Timote Geimer

Crowdrecruitment: What if We Were Recruiting Collaboratively?

  • Uncategorized

On October 14th, I had the chance to attend #rmsconf in Paris. It is one of the biggest conferences about recruitment innovation and employer branding in Europe. This year the core focus was this simple question:

How will we hire in 2025?

After a scary / exciting introduction by Laurent Alexandre (@dr_l_alexandre), Surgeon-urologist, Founder of Doctissimo and Chairman of DNA Vision, the 600 attendees split to follow one of the six proposed tracks: Prospective, Mobile, Social, Lab, Innovation and Networking.

In 2025 I might be able to divide myself in 6 in order to attend all tracks but unfortunately for this year, I’ve been forced to make a choice. I therefore decided to follow the “prospective” track.

In this track I attended multiple sessions of great interest such as “What employer brand in 2025?”, “MOOC: new grail of recruitment?”, “the HRD in 2025”,  “When behavioral sciences will change the recruiter into a Talent Manager…”, “Robots: what impact on employment?”, “Big data: bullshit?” and  “Crowdrecruitment: what if we were recruiting collaboratively?”.

In this post I’ll talk about this last topic, Crowdrecruitment.

What is Crowdrecruiting?

The definition of crowdsourcing will easily help you to understand what crowdrecruiting means:

Obtain (information or input into a particular task or project) by enlisting the services of a number of people, either paid or unpaid, typically via the Internet.


In consequence, the analogy with recruitment can be done easily: Crowdrecruiting is a technique that allows one to obtain information about great candidates that would match your search by enlisting the services of a number of people, either paid or unpaid, typically via the Internet.

In a sense this idea is not new, since recruiters and companies have been using techniques such as cooptation or references for a while now. Some recruiting agencies allow people in their network to recommend a person for a job opening. If the referee is hired, the referencing person receives a certain amount of money or a gadget such as an iPad/iPhone/… Some companies are also allowing their employees to recommend someone for a specific job.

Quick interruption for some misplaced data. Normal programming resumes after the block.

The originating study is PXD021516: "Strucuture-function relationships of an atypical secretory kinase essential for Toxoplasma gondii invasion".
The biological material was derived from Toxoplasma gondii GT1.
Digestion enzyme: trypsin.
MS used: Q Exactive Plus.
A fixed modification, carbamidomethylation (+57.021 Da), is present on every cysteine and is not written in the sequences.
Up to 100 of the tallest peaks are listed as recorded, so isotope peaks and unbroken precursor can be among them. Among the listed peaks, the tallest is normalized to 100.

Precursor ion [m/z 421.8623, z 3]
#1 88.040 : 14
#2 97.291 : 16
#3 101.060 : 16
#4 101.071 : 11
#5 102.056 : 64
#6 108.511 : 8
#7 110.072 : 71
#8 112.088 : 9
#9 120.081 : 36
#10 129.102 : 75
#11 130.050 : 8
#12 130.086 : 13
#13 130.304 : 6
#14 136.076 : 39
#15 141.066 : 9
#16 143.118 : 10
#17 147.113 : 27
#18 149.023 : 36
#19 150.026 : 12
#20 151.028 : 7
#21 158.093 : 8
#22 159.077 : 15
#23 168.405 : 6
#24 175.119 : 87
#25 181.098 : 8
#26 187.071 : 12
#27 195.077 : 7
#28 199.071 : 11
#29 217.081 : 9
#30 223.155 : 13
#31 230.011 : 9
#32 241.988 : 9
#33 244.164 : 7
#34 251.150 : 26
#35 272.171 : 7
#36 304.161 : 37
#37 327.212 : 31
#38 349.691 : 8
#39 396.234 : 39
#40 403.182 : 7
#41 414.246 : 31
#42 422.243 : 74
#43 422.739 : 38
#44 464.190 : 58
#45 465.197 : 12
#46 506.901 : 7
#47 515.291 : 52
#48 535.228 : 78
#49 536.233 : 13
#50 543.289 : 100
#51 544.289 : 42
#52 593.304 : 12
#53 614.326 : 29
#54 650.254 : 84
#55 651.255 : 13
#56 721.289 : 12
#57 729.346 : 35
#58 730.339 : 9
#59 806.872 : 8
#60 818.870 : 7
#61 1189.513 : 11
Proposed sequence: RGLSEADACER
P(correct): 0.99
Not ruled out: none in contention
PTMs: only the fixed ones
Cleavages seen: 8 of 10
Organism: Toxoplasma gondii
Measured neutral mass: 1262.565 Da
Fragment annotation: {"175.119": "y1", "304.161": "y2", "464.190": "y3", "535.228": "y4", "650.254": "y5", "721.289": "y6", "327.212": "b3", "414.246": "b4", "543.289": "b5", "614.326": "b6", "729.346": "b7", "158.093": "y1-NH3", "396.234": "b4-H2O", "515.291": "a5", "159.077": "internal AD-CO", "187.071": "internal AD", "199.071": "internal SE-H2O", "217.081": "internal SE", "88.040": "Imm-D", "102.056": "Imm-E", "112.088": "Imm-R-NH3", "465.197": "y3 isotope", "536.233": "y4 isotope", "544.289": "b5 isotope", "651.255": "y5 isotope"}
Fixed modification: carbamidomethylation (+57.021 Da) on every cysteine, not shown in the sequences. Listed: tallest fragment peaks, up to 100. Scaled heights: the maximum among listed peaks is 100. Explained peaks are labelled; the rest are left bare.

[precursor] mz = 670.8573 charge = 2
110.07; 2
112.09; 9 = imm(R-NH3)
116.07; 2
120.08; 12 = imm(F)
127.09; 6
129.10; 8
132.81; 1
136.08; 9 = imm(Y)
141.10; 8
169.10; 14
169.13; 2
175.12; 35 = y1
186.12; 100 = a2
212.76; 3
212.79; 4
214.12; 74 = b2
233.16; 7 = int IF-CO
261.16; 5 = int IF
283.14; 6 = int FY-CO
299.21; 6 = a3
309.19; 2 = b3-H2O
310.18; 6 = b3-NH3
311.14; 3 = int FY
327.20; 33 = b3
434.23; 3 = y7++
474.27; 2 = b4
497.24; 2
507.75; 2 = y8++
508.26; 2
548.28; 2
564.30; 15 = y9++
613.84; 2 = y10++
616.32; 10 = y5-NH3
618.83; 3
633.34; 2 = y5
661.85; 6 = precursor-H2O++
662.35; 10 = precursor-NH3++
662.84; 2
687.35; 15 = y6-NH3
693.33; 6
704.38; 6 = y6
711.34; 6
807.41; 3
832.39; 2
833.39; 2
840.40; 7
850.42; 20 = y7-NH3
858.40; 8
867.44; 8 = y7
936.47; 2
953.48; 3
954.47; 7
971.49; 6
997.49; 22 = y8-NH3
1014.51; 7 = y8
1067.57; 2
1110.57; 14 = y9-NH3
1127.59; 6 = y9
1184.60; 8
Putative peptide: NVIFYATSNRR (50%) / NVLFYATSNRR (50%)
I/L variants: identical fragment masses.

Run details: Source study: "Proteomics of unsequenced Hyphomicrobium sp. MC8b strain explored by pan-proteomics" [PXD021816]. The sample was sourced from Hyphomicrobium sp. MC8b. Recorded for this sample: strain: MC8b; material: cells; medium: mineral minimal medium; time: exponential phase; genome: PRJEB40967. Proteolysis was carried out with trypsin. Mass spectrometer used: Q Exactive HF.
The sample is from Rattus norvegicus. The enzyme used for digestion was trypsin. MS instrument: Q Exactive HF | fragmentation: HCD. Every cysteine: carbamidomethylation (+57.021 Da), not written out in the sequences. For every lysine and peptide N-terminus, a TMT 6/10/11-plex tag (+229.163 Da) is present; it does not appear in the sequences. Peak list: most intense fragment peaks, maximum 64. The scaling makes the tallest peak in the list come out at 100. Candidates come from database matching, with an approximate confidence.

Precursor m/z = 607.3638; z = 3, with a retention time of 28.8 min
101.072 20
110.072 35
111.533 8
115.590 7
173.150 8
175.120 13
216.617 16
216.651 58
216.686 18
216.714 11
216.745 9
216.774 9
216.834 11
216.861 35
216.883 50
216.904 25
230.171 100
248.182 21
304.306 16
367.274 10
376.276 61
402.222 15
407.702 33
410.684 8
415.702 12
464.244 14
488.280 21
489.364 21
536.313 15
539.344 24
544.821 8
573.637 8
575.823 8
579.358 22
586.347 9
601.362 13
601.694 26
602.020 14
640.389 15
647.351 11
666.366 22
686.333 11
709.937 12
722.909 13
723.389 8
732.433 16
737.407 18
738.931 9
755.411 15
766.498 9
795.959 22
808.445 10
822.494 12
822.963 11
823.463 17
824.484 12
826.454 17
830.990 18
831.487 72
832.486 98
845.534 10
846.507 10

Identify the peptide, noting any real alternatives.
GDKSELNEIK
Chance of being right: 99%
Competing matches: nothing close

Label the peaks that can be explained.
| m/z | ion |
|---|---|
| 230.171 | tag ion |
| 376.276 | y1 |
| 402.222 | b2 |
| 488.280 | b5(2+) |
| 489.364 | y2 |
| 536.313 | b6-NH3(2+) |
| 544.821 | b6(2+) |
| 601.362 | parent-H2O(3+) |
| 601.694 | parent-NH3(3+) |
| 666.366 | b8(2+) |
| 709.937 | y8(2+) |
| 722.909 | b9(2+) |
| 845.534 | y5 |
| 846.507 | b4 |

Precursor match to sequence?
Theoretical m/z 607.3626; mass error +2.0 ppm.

More recently companies such as Keycoopt are building a business model above the referencing concept. This company has built a platform where companies can advertise their job for a certain price (retainer + percentage of the annual gross salary of the person hired). A group of people have access to those job offers and can recommend one person per job. If the recommended person is hired, they earn a fee.

What’s the difference between a referencing model and crowdrecruiting?

The main difference probably comes from the scope. If we take the example of these recruiting agencies or companies, they both request the support of people they know / know them. A recruiting agency is generally active locally and people who support them are local too. The logic is the same for companies. This can drive to HR issues such as replication in a company (always hiring the same profiles who have similar ideas or ways of thinking can have several side effects and even a negative impact, on innovation for example). Also, these models have limitations since agencies’ and companies’ networks are limited. Therefore, except for specific profiles (e.g. young graduate), these models have some limits.